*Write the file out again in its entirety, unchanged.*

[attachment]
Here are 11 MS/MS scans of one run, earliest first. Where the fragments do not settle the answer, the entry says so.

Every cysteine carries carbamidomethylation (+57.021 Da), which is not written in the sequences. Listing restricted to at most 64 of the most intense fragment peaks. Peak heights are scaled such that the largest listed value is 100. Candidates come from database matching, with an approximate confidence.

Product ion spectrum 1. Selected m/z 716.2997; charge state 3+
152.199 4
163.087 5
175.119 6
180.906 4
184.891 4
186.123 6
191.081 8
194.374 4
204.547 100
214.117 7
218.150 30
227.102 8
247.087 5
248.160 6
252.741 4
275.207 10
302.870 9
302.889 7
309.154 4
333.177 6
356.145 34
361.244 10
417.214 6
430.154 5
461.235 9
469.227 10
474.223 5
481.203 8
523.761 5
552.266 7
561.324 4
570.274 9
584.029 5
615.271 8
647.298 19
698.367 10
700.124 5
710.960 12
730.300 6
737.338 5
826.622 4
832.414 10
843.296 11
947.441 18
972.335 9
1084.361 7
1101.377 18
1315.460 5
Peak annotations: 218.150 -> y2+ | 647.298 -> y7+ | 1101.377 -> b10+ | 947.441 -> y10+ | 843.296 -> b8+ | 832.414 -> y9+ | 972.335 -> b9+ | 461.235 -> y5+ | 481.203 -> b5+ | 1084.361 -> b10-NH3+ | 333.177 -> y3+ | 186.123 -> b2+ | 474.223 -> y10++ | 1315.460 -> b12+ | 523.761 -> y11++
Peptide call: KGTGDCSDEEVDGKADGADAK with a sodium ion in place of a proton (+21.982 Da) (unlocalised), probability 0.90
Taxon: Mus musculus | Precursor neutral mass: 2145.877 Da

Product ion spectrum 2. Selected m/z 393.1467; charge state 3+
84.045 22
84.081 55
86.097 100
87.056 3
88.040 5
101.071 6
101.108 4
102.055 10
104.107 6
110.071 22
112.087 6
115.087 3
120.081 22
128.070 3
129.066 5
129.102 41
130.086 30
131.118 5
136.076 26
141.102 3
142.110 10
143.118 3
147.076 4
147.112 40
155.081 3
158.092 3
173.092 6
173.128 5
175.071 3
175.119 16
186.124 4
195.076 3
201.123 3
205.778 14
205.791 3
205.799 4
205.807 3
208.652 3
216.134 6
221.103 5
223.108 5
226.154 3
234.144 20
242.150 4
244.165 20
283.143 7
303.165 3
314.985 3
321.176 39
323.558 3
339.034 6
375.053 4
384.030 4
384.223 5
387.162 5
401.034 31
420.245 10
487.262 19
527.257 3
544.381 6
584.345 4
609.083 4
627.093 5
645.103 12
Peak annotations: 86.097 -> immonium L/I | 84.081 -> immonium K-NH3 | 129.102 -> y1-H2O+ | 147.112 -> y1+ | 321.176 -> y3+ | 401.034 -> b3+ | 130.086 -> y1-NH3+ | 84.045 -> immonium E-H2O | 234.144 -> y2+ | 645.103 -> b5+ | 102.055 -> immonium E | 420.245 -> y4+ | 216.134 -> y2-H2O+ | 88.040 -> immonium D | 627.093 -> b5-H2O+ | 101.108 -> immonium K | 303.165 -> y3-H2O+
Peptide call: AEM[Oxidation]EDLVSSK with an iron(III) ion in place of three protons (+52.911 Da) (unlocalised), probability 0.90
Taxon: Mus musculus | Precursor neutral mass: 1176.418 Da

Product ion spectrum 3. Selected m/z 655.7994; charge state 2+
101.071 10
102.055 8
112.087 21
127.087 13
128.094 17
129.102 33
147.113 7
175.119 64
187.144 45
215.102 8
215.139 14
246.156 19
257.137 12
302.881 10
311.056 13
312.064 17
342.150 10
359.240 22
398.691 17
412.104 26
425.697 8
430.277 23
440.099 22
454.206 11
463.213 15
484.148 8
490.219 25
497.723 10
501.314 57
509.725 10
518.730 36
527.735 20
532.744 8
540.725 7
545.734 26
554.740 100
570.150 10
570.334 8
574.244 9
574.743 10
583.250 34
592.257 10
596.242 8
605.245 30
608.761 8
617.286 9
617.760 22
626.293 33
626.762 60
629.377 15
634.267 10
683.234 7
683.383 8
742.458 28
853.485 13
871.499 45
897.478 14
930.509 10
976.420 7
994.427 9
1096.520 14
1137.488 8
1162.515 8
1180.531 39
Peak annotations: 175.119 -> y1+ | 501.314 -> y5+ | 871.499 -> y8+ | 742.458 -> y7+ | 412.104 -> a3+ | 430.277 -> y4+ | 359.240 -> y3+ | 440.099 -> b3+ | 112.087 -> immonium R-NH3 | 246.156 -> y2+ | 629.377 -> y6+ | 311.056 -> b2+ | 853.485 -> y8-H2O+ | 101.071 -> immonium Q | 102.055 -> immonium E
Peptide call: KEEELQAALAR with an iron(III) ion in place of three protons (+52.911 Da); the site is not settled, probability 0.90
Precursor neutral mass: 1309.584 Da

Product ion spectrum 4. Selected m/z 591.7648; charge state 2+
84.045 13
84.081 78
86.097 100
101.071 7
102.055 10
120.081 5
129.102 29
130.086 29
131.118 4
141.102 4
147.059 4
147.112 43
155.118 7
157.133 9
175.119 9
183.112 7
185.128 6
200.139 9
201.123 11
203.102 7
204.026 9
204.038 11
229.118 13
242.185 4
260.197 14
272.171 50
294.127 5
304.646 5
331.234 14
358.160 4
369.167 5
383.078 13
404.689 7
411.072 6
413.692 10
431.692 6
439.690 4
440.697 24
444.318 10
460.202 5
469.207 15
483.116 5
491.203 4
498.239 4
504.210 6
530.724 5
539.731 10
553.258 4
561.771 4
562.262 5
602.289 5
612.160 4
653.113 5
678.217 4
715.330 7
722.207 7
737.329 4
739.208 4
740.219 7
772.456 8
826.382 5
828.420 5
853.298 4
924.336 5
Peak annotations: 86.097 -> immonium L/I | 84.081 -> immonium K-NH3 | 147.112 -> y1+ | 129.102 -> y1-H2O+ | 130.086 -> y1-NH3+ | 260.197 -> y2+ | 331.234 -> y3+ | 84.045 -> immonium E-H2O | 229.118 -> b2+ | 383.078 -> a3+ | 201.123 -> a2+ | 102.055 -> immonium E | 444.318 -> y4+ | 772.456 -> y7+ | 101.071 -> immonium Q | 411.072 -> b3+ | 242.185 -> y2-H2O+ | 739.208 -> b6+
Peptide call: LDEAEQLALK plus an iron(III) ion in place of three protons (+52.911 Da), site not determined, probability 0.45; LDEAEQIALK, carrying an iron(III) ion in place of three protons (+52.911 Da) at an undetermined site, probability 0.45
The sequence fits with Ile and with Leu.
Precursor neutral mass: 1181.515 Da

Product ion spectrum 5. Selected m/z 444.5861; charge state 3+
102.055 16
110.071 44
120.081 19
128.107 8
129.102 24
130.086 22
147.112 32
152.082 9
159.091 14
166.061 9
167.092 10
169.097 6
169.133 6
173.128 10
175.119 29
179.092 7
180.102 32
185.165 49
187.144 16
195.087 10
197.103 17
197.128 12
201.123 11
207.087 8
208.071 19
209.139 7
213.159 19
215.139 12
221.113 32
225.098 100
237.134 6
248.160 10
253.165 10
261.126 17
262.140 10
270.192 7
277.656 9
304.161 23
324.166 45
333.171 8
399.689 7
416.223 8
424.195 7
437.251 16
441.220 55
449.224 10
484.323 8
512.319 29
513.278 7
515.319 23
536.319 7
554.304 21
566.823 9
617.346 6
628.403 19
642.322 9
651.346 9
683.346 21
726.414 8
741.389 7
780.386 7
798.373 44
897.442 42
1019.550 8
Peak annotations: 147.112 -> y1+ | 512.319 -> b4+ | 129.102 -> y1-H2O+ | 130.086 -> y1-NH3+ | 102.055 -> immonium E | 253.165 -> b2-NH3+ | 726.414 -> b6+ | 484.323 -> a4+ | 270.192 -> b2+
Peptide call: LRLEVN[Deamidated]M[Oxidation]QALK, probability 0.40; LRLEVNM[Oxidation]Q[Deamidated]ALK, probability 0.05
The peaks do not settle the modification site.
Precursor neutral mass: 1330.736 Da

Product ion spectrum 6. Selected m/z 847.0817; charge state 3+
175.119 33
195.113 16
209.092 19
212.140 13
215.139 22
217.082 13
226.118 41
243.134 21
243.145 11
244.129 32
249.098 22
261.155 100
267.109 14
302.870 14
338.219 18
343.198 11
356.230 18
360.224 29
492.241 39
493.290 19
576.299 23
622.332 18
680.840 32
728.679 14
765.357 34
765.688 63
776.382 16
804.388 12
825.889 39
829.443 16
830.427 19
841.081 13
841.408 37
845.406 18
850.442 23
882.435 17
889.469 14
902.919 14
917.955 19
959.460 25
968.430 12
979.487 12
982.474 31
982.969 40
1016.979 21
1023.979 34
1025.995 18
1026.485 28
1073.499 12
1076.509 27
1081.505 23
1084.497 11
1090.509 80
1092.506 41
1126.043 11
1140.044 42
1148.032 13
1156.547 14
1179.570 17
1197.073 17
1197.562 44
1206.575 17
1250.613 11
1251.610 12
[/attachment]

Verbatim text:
Here are 11 MS/MS scans of one run, earliest first. Where the fragments do not settle the answer, the entry says so.

Every cysteine carries carbamidomethylation (+57.021 Da), which is not written in the sequences. Listing restricted to at most 64 of the most intense fragment peaks. Peak heights are scaled such that the largest listed value is 100. Candidates come from database matching, with an approximate confidence.

Product ion spectrum 1. Selected m/z 716.2997; charge state 3+
152.199 4
163.087 5
175.119 6
180.906 4
184.891 4
186.123 6
191.081 8
194.374 4
204.547 100
214.117 7
218.150 30
227.102 8
247.087 5
248.160 6
252.741 4
275.207 10
302.870 9
302.889 7
309.154 4
333.177 6
356.145 34
361.244 10
417.214 6
430.154 5
461.235 9
469.227 10
474.223 5
481.203 8
523.761 5
552.266 7
561.324 4
570.274 9
584.029 5
615.271 8
647.298 19
698.367 10
700.124 5
710.960 12
730.300 6
737.338 5
826.622 4
832.414 10
843.296 11
947.441 18
972.335 9
1084.361 7
1101.377 18
1315.460 5
Peak annotations: 218.150 -> y2+ | 647.298 -> y7+ | 1101.377 -> b10+ | 947.441 -> y10+ | 843.296 -> b8+ | 832.414 -> y9+ | 972.335 -> b9+ | 461.235 -> y5+ | 481.203 -> b5+ | 1084.361 -> b10-NH3+ | 333.177 -> y3+ | 186.123 -> b2+ | 474.223 -> y10++ | 1315.460 -> b12+ | 523.761 -> y11++
Peptide call: KGTGDCSDEEVDGKADGADAK with a sodium ion in place of a proton (+21.982 Da) (unlocalised), probability 0.90
Taxon: Mus musculus | Precursor neutral mass: 2145.877 Da

Product ion spectrum 2. Selected m/z 393.1467; charge state 3+
84.045 22
84.081 55
86.097 100
87.056 3
88.040 5
101.071 6
101.108 4
102.055 10
104.107 6
110.071 22
112.087 6
115.087 3
120.081 22
128.070 3
129.066 5
129.102 41
130.086 30
131.118 5
136.076 26
141.102 3
142.110 10
143.118 3
147.076 4
147.112 40
155.081 3
158.092 3
173.092 6
173.128 5
175.071 3
175.119 16
186.124 4
195.076 3
201.123 3
205.778 14
205.791 3
205.799 4
205.807 3
208.652 3
216.134 6
221.103 5
223.108 5
226.154 3
234.144 20
242.150 4
244.165 20
283.143 7
303.165 3
314.985 3
321.176 39
323.558 3
339.034 6
375.053 4
384.030 4
384.223 5
387.162 5
401.034 31
420.245 10
487.262 19
527.257 3
544.381 6
584.345 4
609.083 4
627.093 5
645.103 12
Peak annotations: 86.097 -> immonium L/I | 84.081 -> immonium K-NH3 | 129.102 -> y1-H2O+ | 147.112 -> y1+ | 321.176 -> y3+ | 401.034 -> b3+ | 130.086 -> y1-NH3+ | 84.045 -> immonium E-H2O | 234.144 -> y2+ | 645.103 -> b5+ | 102.055 -> immonium E | 420.245 -> y4+ | 216.134 -> y2-H2O+ | 88.040 -> immonium D | 627.093 -> b5-H2O+ | 101.108 -> immonium K | 303.165 -> y3-H2O+
Peptide call: AEM[Oxidation]EDLVSSK with an iron(III) ion in place of three protons (+52.911 Da) (unlocalised), probability 0.90
Taxon: Mus musculus | Precursor neutral mass: 1176.418 Da

Product ion spectrum 3. Selected m/z 655.7994; charge state 2+
101.071 10
102.055 8
112.087 21
127.087 13
128.094 17
129.102 33
147.113 7
175.119 64
187.144 45
215.102 8
215.139 14
246.156 19
257.137 12
302.881 10
311.056 13
312.064 17
342.150 10
359.240 22
398.691 17
412.104 26
425.697 8
430.277 23
440.099 22
454.206 11
463.213 15
484.148 8
490.219 25
497.723 10
501.314 57
509.725 10
518.730 36
527.735 20
532.744 8
540.725 7
545.734 26
554.740 100
570.150 10
570.334 8
574.244 9
574.743 10
583.250 34
592.257 10
596.242 8
605.245 30
608.761 8
617.286 9
617.760 22
626.293 33
626.762 60
629.377 15
634.267 10
683.234 7
683.383 8
742.458 28
853.485 13
871.499 45
897.478 14
930.509 10
976.420 7
994.427 9
1096.520 14
1137.488 8
1162.515 8
1180.531 39
Peak annotations: 175.119 -> y1+ | 501.314 -> y5+ | 871.499 -> y8+ | 742.458 -> y7+ | 412.104 -> a3+ | 430.277 -> y4+ | 359.240 -> y3+ | 440.099 -> b3+ | 112.087 -> immonium R-NH3 | 246.156 -> y2+ | 629.377 -> y6+ | 311.056 -> b2+ | 853.485 -> y8-H2O+ | 101.071 -> immonium Q | 102.055 -> immonium E
Peptide call: KEEELQAALAR with an iron(III) ion in place of three protons (+52.911 Da); the site is not settled, probability 0.90
Precursor neutral mass: 1309.584 Da

Product ion spectrum 4. Selected m/z 591.7648; charge state 2+
84.045 13
84.081 78
86.097 100
101.071 7
102.055 10
120.081 5
129.102 29
130.086 29
131.118 4
141.102 4
147.059 4
147.112 43
155.118 7
157.133 9
175.119 9
183.112 7
185.128 6
200.139 9
201.123 11
203.102 7
204.026 9
204.038 11
229.118 13
242.185 4
260.197 14
272.171 50
294.127 5
304.646 5
331.234 14
358.160 4
369.167 5
383.078 13
404.689 7
411.072 6
413.692 10
431.692 6
439.690 4
440.697 24
444.318 10
460.202 5
469.207 15
483.116 5
491.203 4
498.239 4
504.210 6
530.724 5
539.731 10
553.258 4
561.771 4
562.262 5
602.289 5
612.160 4
653.113 5
678.217 4
715.330 7
722.207 7
737.329 4
739.208 4
740.219 7
772.456 8
826.382 5
828.420 5
853.298 4
924.336 5
Peak annotations: 86.097 -> immonium L/I | 84.081 -> immonium K-NH3 | 147.112 -> y1+ | 129.102 -> y1-H2O+ | 130.086 -> y1-NH3+ | 260.197 -> y2+ | 331.234 -> y3+ | 84.045 -> immonium E-H2O | 229.118 -> b2+ | 383.078 -> a3+ | 201.123 -> a2+ | 102.055 -> immonium E | 444.318 -> y4+ | 772.456 -> y7+ | 101.071 -> immonium Q | 411.072 -> b3+ | 242.185 -> y2-H2O+ | 739.208 -> b6+
Peptide call: LDEAEQLALK plus an iron(III) ion in place of three protons (+52.911 Da), site not determined, probability 0.45; LDEAEQIALK, carrying an iron(III) ion in place of three protons (+52.911 Da) at an undetermined site, probability 0.45
The sequence fits with Ile and with Leu.
Precursor neutral mass: 1181.515 Da

Product ion spectrum 5. Selected m/z 444.5861; charge state 3+
102.055 16
110.071 44
120.081 19
128.107 8
129.102 24
130.086 22
147.112 32
152.082 9
159.091 14
166.061 9
167.092 10
169.097 6
169.133 6
173.128 10
175.119 29
179.092 7
180.102 32
185.165 49
187.144 16
195.087 10
197.103 17
197.128 12
201.123 11
207.087 8
208.071 19
209.139 7
213.159 19
215.139 12
221.113 32
225.098 100
237.134 6
248.160 10
253.165 10
261.126 17
262.140 10
270.192 7
277.656 9
304.161 23
324.166 45
333.171 8
399.689 7
416.223 8
424.195 7
437.251 16
441.220 55
449.224 10
484.323 8
512.319 29
513.278 7
515.319 23
536.319 7
554.304 21
566.823 9
617.346 6
628.403 19
642.322 9
651.346 9
683.346 21
726.414 8
741.389 7
780.386 7
798.373 44
897.442 42
1019.550 8
Peak annotations: 147.112 -> y1+ | 512.319 -> b4+ | 129.102 -> y1-H2O+ | 130.086 -> y1-NH3+ | 102.055 -> immonium E | 253.165 -> b2-NH3+ | 726.414 -> b6+ | 484.323 -> a4+ | 270.192 -> b2+
Peptide call: LRLEVN[Deamidated]M[Oxidation]QALK, probability 0.40; LRLEVNM[Oxidation]Q[Deamidated]ALK, probability 0.05
The peaks do not settle the modification site.
Precursor neutral mass: 1330.736 Da

Product ion spectrum 6. Selected m/z 847.0817; charge state 3+
175.119 33
195.113 16
209.092 19
212.140 13
215.139 22
217.082 13
226.118 41
243.134 21
243.145 11
244.129 32
249.098 22
261.155 100
267.109 14
302.870 14
338.219 18
343.198 11
356.230 18
360.224 29
492.241 39
493.290 19
576.299 23
622.332 18
680.840 32
728.679 14
765.357 34
765.688 63
776.382 16
804.388 12
825.889 39
829.443 16
830.427 19
841.081 13
841.408 37
845.406 18
850.442 23
882.435 17
889.469 14
902.919 14
917.955 19
959.460 25
968.430 12
979.487 12
982.474 31
982.969 40
1016.979 21
1023.979 34
1025.995 18
1026.485 28
1073.499 12
1076.509 27
1081.505 23
1084.497 11
1090.509 80
1092.506 41
1126.043 11
1140.044 42
1148.032 13
1156.547 14
1179.570 17
1197.073 17
1197.562 44
1206.575 17
1250.613 11
1251.610 12